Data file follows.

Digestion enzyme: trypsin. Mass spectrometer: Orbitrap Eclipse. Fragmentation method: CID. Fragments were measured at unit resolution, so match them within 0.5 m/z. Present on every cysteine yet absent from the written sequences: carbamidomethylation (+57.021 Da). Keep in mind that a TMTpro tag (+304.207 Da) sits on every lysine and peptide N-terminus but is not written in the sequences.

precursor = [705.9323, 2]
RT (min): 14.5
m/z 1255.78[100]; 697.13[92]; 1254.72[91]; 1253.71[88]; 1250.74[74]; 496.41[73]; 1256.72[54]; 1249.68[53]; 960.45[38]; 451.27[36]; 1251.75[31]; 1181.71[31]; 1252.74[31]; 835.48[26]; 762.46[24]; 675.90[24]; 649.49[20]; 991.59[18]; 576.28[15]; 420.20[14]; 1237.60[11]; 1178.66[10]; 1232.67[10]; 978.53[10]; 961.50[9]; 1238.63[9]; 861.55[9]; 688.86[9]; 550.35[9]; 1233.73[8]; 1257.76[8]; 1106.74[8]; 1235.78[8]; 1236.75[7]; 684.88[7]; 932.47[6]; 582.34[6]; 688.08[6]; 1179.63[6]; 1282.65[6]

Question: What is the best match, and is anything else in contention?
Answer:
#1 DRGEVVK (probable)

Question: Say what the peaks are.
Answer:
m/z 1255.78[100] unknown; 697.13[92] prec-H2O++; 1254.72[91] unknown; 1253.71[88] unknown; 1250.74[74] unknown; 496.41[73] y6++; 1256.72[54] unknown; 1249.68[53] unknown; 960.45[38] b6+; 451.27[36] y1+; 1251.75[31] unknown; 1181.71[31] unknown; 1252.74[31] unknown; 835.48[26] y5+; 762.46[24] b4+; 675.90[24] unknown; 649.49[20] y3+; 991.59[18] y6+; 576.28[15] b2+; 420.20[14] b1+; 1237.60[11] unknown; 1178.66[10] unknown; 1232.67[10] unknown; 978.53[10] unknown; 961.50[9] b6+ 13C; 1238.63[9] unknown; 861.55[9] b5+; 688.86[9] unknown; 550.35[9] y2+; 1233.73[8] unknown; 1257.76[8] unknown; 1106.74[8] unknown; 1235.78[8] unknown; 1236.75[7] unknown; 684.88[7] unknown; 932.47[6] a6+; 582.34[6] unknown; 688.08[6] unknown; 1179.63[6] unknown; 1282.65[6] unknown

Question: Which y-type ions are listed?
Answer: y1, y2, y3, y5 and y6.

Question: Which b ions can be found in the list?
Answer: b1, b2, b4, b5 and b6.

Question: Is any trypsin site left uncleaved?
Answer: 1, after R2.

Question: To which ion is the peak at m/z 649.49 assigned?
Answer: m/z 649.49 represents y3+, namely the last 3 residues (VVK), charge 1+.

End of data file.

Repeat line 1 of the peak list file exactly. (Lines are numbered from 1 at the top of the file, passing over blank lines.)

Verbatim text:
Digestion enzyme: trypsin. Mass spectrometer: Orbitrap Eclipse. Fragmentation method: CID. Fragments were measured at unit resolution, so match them within 0.5 m/z. Present on every cysteine yet absent from the written sequences: carbamidomethylation (+57.021 Da). Keep in mind that a TMTpro tag (+304.207 Da) sits on every lysine and peptide N-terminus but is not written in the sequences.